0

I'm trying to understand why a particular proof in Coq works. Here is the inductive type definition and the theorem I'm trying to prove:

Inductive my_s : Type :=
  | loop (s : my_s).

Theorem p_of_s : forall (x : my_s) (p : my_s -> Prop),
  p x.
Proof.
  intros s.
  induction s as [s' IHs'].
  - intro p.
    apply IHs'.
Qed.

In the last step, before applying IHs', the proof state looks like this:

s' : my_s
IHs' : forall p : my_s -> Prop, p s'
p : my_s -> Prop
----------------------------
p (loop s')

How is Coq using IHs' to prove the goal p (loop s')? Aren't they incompatible? One is p s' and the other is p (loop s').

1
  • 2
    All answers below are good. I just want to make a remark for beginners who would not see the point: the type my_s is empty. The existence of an element is a contradiction: Lemma uninhabited: forall x: my_s, False. now induction 1. Qed. Commented Jun 24 at 7:08

3 Answers 3

1

Let's rename some variables in your proof state:

s' : my_s
IHs' : forall P1 : my_s -> Prop, P1 s'
P2 : my_s -> Prop
----------------------------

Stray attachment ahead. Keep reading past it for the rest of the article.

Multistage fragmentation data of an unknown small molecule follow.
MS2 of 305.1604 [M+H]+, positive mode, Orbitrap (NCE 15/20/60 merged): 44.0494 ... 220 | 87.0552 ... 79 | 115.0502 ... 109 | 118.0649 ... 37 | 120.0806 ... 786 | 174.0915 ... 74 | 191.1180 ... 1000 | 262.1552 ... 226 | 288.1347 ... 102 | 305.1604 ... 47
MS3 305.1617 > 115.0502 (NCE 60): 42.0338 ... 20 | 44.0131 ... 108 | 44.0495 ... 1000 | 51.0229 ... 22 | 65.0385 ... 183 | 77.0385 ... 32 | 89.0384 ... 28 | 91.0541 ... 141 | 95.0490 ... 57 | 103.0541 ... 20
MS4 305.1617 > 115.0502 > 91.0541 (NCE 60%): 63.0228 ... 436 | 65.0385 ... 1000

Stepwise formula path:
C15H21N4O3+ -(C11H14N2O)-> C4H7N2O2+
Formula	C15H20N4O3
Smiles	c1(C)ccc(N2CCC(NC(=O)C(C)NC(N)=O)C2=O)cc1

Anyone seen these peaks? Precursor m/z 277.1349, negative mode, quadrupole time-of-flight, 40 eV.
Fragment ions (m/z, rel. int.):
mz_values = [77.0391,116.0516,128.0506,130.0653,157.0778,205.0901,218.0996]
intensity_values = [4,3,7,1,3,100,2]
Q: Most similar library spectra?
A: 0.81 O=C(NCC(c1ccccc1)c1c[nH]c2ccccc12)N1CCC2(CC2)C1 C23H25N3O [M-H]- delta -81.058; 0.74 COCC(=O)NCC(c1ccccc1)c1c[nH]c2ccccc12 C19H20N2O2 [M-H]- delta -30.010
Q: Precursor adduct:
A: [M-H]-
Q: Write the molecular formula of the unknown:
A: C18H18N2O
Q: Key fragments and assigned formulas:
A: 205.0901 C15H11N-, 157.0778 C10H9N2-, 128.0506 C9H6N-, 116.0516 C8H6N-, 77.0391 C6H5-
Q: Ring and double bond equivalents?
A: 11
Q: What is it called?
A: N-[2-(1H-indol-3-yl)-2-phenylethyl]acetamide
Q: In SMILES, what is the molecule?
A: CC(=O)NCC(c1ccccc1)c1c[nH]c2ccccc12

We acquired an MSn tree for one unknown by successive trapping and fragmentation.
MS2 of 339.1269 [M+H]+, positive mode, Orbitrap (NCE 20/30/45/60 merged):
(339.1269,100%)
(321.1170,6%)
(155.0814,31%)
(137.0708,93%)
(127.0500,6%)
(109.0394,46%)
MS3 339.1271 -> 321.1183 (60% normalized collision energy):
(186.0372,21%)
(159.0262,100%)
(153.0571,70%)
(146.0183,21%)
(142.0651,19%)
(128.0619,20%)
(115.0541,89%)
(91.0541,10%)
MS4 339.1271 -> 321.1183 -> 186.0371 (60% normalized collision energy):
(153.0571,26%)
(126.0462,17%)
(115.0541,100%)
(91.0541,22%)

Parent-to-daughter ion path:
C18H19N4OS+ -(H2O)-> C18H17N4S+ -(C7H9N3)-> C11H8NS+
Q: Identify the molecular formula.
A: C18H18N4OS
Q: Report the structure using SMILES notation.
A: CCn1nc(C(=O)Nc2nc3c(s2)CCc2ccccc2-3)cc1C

P2 (loop s')

Note that the variables P1 and P2 have nothing to do with each other. They just "happen to" have the same name in your proof.

What then happens here is that the IH is forall P1, P1 s', so you can choose P1 when you apply the IH. Since you leave it implicit in apply IHs', Coq helpfully finds a P1 that makes everything work automatically. Specifically, it infers the P1 argument of the IH as (fun x => P2 (loop x)). You can also specify it manually by doing apply (IHs' (fun x => P2 (loop x))). Note that apply (IHs' P2) does not work, since that would require the goal to be P2 s'. But with fun x => P2 (loop x), it works, since the goal has shape P2 (loop s').

1

Inductive types (or propositions) w/o base case are generally absurd. In this case, you can prove:

Inductive my_s : Type :=
  | loop (s : my_s).

Fixpoint my_s_False (s : my_s) : False :=
  match s with
  | loop s => my_s_False s
  end.
0

If you Print p_of_s you'll see that

p_of_s =
fun s : my_s =>
my_s_ind (fun s0 : my_s => forall p : my_s -> Prop, p s0)
  (fun (s' : my_s) (IHs' : forall p : my_s -> Prop, p s') (p : my_s -> Prop)
   => IHs' (fun s'0 : my_s => p (loop s'0))) s
     : forall (x : my_s) (p : my_s -> Prop), p x

The revelant bit being IHs' (fun s'0 : my_s => p (loop s'0))) s, meaning that the predicate the inductive assumption is using is not p but fun s'0 => p (loop s'0).

If this is not your intention you should put the predicate before the argument you are doing induction on:

Theorem p_of_s : forall (p : my_s -> Prop) (x : my_s),
  p x.
Proof.
  intros p s.
  induction s as [s' IHs'].
  - Fail apply IHs'. (* Unable to unify "p s'" with "p (loop s')". *)
Abort.

Your Answer

By clicking “Post Your Answer”, you agree to our terms of service and acknowledge you have read our privacy policy.

Not the answer you're looking for? Browse other questions tagged or ask your own question.